of Battleship Oklahoma
at Pearl Harbor
to enlarge |Artist: R.T.
Sponsor: Admiral and Mrs.
Size: 48" x
Type: Acrylic on Canvas
Location: 5th floor, South
hall, House wing
On December 5, 1941, the Oklahoma
and the Battle Fleet of the U.S. Pacific Fleet were ordered
back to Pearl Harbor as conditions with the Imperial Government
of Japan continued to deteriorate.
On that Sunday, December 7,
1941, the Battle Fleet was at its mooring in Pearl Harbor.
The Oklahoma was preparing for an Admiral's Inspection
scheduled for Monday, December 8th. Therefore, all hatches
were open and all guns had been broken down for cleaning.
The ship was moored outboard of the battleship Maryland.
During the attack, the Oklahoma took three to seven torpedoes
to her side. Due to the hatches being open, the ship started
to take on water and capsized in less than ten minutes.
Over 400 men were either killed instantly or drowned. Rescue
attempts started at once following the attack and 32 sailors
were saved. The crew compliment consisted of 83 officers,
1215 enlisted navy, 3 U.S. Marine officers, and 64 enlisted
Marines, for a total of 1,365.Following the attack, the Navy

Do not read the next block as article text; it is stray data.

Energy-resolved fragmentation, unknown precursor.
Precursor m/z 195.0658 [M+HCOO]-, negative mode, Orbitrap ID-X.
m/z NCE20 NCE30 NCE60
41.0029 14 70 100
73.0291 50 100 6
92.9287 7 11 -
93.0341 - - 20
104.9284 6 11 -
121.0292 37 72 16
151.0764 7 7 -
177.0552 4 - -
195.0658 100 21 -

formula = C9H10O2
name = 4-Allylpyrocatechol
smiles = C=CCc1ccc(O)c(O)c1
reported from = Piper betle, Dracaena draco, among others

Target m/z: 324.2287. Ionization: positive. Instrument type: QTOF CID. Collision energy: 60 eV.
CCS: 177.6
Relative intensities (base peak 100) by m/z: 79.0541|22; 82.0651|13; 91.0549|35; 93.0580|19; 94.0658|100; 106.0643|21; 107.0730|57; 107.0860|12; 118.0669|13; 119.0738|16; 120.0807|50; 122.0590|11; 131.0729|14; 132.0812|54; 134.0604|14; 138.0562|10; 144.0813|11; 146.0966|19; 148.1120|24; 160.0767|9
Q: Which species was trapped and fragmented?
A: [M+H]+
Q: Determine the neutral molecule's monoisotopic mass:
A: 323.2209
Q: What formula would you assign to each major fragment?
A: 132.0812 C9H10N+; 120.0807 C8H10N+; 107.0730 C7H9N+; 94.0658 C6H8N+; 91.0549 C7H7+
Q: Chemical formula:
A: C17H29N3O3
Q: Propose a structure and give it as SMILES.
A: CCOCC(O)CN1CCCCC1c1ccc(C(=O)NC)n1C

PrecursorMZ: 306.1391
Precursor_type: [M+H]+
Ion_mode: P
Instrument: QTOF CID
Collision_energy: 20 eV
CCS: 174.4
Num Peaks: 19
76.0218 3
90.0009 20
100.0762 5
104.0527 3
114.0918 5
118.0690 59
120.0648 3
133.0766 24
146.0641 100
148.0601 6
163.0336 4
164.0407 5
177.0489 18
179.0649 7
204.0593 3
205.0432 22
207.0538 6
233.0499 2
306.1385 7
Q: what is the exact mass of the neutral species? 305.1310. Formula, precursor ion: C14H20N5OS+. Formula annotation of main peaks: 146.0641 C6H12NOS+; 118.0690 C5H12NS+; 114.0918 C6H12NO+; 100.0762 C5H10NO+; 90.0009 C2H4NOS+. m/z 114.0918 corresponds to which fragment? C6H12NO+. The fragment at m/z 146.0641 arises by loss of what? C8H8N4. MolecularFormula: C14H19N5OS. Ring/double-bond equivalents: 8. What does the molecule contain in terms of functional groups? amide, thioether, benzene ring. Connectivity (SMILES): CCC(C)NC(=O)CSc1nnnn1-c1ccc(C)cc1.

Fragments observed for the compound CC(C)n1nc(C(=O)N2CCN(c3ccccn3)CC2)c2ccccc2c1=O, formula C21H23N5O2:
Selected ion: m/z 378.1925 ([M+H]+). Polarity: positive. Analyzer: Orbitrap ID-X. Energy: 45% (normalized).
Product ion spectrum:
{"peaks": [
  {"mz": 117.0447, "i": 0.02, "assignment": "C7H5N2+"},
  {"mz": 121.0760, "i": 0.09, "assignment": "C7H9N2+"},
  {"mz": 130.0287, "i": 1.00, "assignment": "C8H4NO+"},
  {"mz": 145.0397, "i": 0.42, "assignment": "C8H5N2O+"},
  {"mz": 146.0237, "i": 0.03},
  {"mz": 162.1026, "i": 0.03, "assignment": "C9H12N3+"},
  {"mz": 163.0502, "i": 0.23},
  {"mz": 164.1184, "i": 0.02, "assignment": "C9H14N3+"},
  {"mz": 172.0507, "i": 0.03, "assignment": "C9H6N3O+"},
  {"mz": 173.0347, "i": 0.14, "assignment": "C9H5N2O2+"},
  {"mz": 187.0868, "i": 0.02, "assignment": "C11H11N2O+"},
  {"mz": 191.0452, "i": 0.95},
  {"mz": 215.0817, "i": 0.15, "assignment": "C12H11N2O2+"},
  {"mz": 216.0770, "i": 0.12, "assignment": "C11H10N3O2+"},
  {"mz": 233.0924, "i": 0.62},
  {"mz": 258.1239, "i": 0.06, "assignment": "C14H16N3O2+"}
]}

decided to right the Oklahoma as it was blocking the sea
channel. Bodies that were found were removed and interned
at the "Punchbowl National Cemetery"
in Hawaii. The once proud ship was stripped and sold for scrap
at a price of $46,000.00. While under tow, the Oklahoma developed
a list and about mid-point between Pearl Harbor and San Francisco,
she plunged to the bottom of the Pacific Ocean.
Oklahoma was authorized by Congress
in 1911 and thekeel was laid in 1912, at the New York Ship
Building Yard. Miss Lorena Cruce, daughter of Oklahoma Governor
Lee Cruce, christened the Oklahoma at Camden, New Jersey,
on the 23rd of March. In 1917, the Oklahoma was commissioned,
at a cost of approximately $15 million, as a ship in the
United States Naval Service. It joined the fleet in 1918
and escorted Allied shipping to Europe. It never fired its
guns in war time. After the war, the Oklahoma was escort
to President Woodrow Wilson back from France following the
Treaty of Versailles.
are copyright of The Oklahoma State Senate Historical Preservation
Fund, Inc. and the artist. Please contact Sandra Shelton
at 521-5663 or email@example.com for
further copyright information.